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How to Make a Website with SvelteKit

Written by Sam Littlefair in
concept
on March 22, 2021

Svelte is one of the fastest-growing web development frameworks, and SvelteKit is Svelte's web app development framework. In this tutorial, you'll learn how to build and launch a website from scratch with Svelte and SvelteKit.

But, head's up! SvelteKit is in beta, so it still has lots of bugs, and many of these steps are likely to change.

You can see the final code for this project on GitHub, and the final project live on Netlify.

What is Svelte?

Svelte is a JavaScript framework for creating web apps. Whereas other frameworks like React and Vue.js generally add code to your web app to make it work in the user's browser, Svelte compiles the code that you write when you build your app. In doing so, it creates very small files and fast websites.

As a compiler, when you write Svelte, it looks a little strange. Here's an example of a .svelte file:

<script>
  let name = 'world';
</script>

<h1>Hello {name}!</h1>

That will generate a component that looks like this:

Hello world svelte example in the browser

Svelte looks like HTML, with <script> and <style> tags included, but it also adds syntax to make your HTML dynamic — inside curly braces. All of this code gets transformed into vanilla HTML, CSS, and JavaScript with Svelte's compiler.

What is SvelteKit?

SvelteKit is a back-end framework for Svelte. While Svelte handles code that runs in the browser — like interactivity and reactivity — SvelteKit gives you infrastructure for the server hosting your app. SvelteKit will provide routing, layouts, static-site generation, API endpoints, and other app features that can only run on a server.

SvelteKit is also great because it has extremely fast hot reloading in development mode. When you click save, changes can appear instantaneously.

Getting started

Prerequisites

This tutorial assumes you're already familiar with the basics of HTML, CSS, and JavaScript.

You'll need Node and npm (or Yarn) installed. Here's how to install Node and npm on Mac and Windows.

Setup

In your terminal, run this command:

npm init svelte@next svelte-kit-app
# replace `svelte-kit-app` with whatever you like

You'll get a warning in the terminal that SvelteKit is in development. Take heed.

The terminal will ask you "Which Svelte app template?" For this tutorial, select Skeleton project.

You'll be prompted with options to use TypeScript, ESLint, and Prettier. For this tutorial, we'll proceed without them. Answer no to all.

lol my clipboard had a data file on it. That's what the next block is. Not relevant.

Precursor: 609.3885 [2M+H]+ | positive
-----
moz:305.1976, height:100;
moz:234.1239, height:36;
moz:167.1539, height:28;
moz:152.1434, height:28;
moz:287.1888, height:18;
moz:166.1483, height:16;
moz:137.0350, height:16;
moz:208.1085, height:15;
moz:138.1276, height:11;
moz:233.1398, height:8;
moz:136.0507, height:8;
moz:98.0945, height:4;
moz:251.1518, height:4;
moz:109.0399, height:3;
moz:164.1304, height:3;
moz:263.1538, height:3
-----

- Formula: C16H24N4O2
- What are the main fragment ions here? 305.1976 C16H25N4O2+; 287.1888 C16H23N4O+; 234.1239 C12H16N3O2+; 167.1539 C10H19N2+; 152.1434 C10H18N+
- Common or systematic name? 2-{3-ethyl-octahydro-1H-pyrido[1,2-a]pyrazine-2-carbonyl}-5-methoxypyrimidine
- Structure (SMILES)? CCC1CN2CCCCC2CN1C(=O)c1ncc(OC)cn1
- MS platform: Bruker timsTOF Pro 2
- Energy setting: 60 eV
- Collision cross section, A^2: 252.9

Once the setup is complete, open the folder in your code editor (I use VSCode).

Install dependencies:

npm install

Then run the app in dev mode:

npm run dev

You can now open a basic app in your browser at http://localhost:3000.

Make a new homepage

In SvelteKit, every page is a Svelte component. Svelte components are identified by their .svelte extension. Pages are stored in ~/src/routes, and every component in this directory is a page in your app (we'll discuss that more in our section on routing, below).

To get started, we'll overwrite the content of ~/src/routes/index.svelte (the app's homepage).

Erase everything on that page, and replace it with a simple heading, like this:

<main>
  <h1>Homepage</h1>
</main>

When you click save, your browser should update instantly to display the new homepage:

Screenshot of a SvelteKit app with the heading "Homepage"

For starters, we can edit this page as normal HTML. Try adding some content in-between the main tags to see what happens.

Then, try adding a style tag, with some CSS inside:

<!-- ~/src/routes/index.svelte -->

<main>
  <div class="container">
    <h1>Homepage</h1>
    <hr>
    <p>This is my new SvelteKit app.</p>
  </div>
</main>

<style>
  main {
    font-family: sans-serif;
  }

  .container {
    display: flex;
    flex-direction: column;
    align-items: center;
    padding: 0px 20px;
  }

  .container > * {
    width: 100%;
    max-width: 700px;
  }
</style>

Add interactivity

Svelte makes it easier to create interaction between JavaScript and HTML. Declare a variable in your JavaScript and then include it in your HTML in curly braces.

Try updating your homepage like this:

<!-- ~/src/routes/index.svelte -->

<script>
  let number = 2;
</script>


<main>
  <div class="container">
    <h1>{number}</h1>